Also referred to as "Information Competency" or "Information Fluency"
From the ALA Presidential Committee on Information Literacy: Final Report, released January 10, 1989:
"To be information literate, a person must be able to recognize when information is needed and have the ability to locate, evaluate, and use effectively the needed information. Producing such a citizenry will require that schools and colleges appreciate and integrate the concept of information literacy into their learning programs and that they play a leadership role in equipping individuals and institutions to take advantage of the opportunities inherent within the information society. Ultimately, information literate people are those who have learned how to learn. They know how to learn because they know how knowledge is organized, how to find information, and how to use information in such a way that others can learn from them. They are people prepared for lifelong learning, because they can always find the information needed for any task or decision at hand."
The Importance of Information Literacy to Individuals, Business, and Citizenship
Opportunities to Develop Information Literacy
An Information Age School
Information Literacy Bibliography
From the American Association of School Librarians, these standards offer vision for teaching and learning to both guide and beckon our profession as education leaders. They will both shape the library program and serve as a tool for school librarians to use to shape the learning of students in the school.
Adopted in 2016, the Framework offered here is called a framework intentionally because it is based on a cluster of interconnected core concepts, with flexible options for implementation, rather than on a set of standards or learning outcomes, or any prescriptive enumeration of skills.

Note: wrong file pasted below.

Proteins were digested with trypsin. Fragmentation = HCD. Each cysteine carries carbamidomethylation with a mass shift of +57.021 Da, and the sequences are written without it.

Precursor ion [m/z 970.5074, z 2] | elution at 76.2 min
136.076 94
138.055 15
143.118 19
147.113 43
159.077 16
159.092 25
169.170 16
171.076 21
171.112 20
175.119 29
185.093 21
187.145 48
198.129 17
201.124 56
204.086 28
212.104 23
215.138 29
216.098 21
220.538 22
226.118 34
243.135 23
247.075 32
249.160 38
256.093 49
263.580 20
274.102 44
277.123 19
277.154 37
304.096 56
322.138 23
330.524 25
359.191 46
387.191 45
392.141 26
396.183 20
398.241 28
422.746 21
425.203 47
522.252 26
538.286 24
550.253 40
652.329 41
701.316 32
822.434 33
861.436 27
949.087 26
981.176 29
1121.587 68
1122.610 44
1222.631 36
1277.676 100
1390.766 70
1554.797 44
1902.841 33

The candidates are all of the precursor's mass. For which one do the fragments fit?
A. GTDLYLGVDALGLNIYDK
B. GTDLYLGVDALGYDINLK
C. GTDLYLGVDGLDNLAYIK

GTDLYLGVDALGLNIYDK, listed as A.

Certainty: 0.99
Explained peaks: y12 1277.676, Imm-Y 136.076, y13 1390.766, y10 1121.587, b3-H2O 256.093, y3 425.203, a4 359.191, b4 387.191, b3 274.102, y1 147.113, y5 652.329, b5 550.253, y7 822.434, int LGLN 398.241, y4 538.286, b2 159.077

From the Society of College, National and University Libraries (SCONUL), which represents all university libraries in the UK and Ireland, irrespective of mission group, as well as national libraries and many of the UK’s colleges of higher education.
Additional standards and guidelines on information literacy for academic libraries may be found on the Association of College and Research Libraries (ACRL) website, www.ala.org/acrl/standards.
Presents a history of the role of information in the United States since 1870, when the nation began a nearly 150-year period of economic prosperity and technological and scientific transformations. Cortada argues that citizens and their institutions used information extensively as tools to augment their work and private lives and that they used facts to help shape how the nation evolved during these fourteen decades.
Doing Honest Work in College by Charles Lipson
Publication Date: 2008-04-15
Since its publication in 2004, Doing Honest Work in College has become an integral part of academic integrity and first-year experience programs across the country. This helpful guide explains the principles of academic integrity in a clear, straightforward way and shows students how to apply them in all academic situations—from paper writing and independent research to study groups and lab work.
Student Guide to Research in the Digital Age by Leslie F. Stebbins
Publication Date: 2005-12-30
One of the most perplexing aspects of research today is what to do when there's too much information on a topic. What then of the librarian, charged with teaching new generations to appreciate the search for intellectual wheat, especially when the chaff has greater appeal?
Maintained by the Student Learning & Information Literacy Committee, these resources will help you advocate for, develop, and apply information literacy programming, to enhance teaching, learning, and research in the higher education community.
AdLit.org is a national multimedia project offering information and resources to the parents and educators of struggling adolescent readers and writers. AdLit.org is an educational initiative of WETA, the flagship public television and radio station in the nation's capital.
The 1998 "Information Power" included "The Nine Information Literacy Standards for Student Learning." These have been updated in more recent standards, but are sometimes referenced. Here is a PDF of them from a school website.